I dont think judges have those powers to interefre in the conduct of primary mortgages, I know that have wider powers in Time Orders, to vary conditions, rates and fees etc but I have always worked on the basis that the only 'In' you have defending a repossession that isnt subject to time orders is Section 36 Administration of Justices Act to adjourn and suspend etc.

In my experience judges always state they cannot interfere with the contracual provisions between lender and borrower and are even reluctant to deal with cases on a time order basis even when they apply

Tony Atkins

9:17 AM, 21st February 2012
About 9 years ago

I have great sympathy with Ben's line of argument and agree that some lenders' attitudes to arrears are hard to understand.

Paul, NRAM are trying to reduce their mortgage book all round: I have two NRAM houses on BTL IO mortgages at 1% above base, on which I've never missed a payment and am making very good rental profits, and they've just sent me a glossy newsletter with dire warnings about the future and urging me to switch lenders and/or pay down my mortgage. It's the first time they've done this so clearly something's changed, perhaps within their own strategic plan to run down their closed mortgage book, or after advice from the FSA.

I'm going to ignore them and hang on to my pre-2008 mortgages as long as I can, because the interest rate is excellent and I don't wish to pay down a penny of my mortgages: as a small developer I want to hang onto as much of my capital as possible, so I can grow myself into a position where I can build my houses for cash and avoid dealing with any banks at all. At the moment the only loans available to small builders are mezzanine finance which charge credit card interest rates on both the loan to cover the land cost and the loan towards the buillding costs: that's 22-25% p.a. on £200K+ per property.

Repayment mortgages may be a sensible idea for the ordinary working person on an average PAYE salary, but these changes of policy on IO mortgages represent another attack on the self-employed and small business people, following the removal of self-certification mortgages. Both types of mortgage are great for anyone with a variable income and much of their capital tied up in businesses trying to make a profit, because they trust you to generate the income necessary to cover the mortgage and ultimatly pay off the debt. I will submit to the overpayments required by a repayment mortgage if there is no alternative, but I much prefer interest-only: the borrower gets to hang onto his or her capital, meaning you can use the capital more profitably elsewhere until you choose to pay off the mortgage, plus inflation is steadily decreasing the real value of your debt.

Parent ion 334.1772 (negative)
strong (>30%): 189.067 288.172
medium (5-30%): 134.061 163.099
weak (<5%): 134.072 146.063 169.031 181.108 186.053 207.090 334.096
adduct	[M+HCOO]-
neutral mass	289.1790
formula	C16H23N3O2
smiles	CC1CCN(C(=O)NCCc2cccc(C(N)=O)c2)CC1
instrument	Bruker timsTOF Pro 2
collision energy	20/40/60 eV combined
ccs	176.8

Ray Boulger from mortgage broker John Charcol commented: "The recent interest-only criteria changes are being driven by the draft Mortgage Market Review (MMR) published by the Financial Services Authority in December". This is still out for consultation, so perhaps Ben and his colleagues should make a submission to the FSA to explain the ramifications of what is being proposed for borrowers in arrears?

9:31 AM, 21st February 2012
About 9 years ago

Bear in mind:
1) It is not a bad idea to place landlords in a position that they are paying off the capital as they go - since very few lenders want to keep the loan 'active' - so to speak - once the term is up. Suddenly a lot of landlords who thought they had pensions will have to let go of their property (something nobody seems to be worrying enough about). They will have nothing - except perhaps a huge debt as they are on top of the forced sale have to do so in negative equity. This is something that paying off the capital protects the lender from, but it also buffers the landlord's purse as well, lowering the final debt or negating it. Maybe, much as I like interest only, for people (perhaps including me) without top notch monetary skills and reaonable luck there is good sense to this as we (the hungry landlord masses) might all be children playing in the 'now'. Still, I will miss my favourite toy.

Ben Reeve-Lewis

9:32 AM, 21st February 2012
About 9 years ago

Yes Tony it is a hidden aspect of the changes. Because of the job I have to do when I read announcements like this I automatically see it in the context of home saving but it is always written from a purely financial perspective.
When the FSA produced their report in June frowning on IO mortgages we complained to the government’s Homes and Communities Agency who we work closely with to bring our concerns to the FSA but nothing changed, the FSA are concerned with financial markets not housing or homelessness.
Last week I did 6 mortgage repossession cases in court and won each case, based on adjustments of interest only coupled with SMI payments. If lenders crack down on IO mortgages then it is likely that when faced with a similar week in 6 month’s time all 6 families would be repossessed and have to be rehoused as homeless families.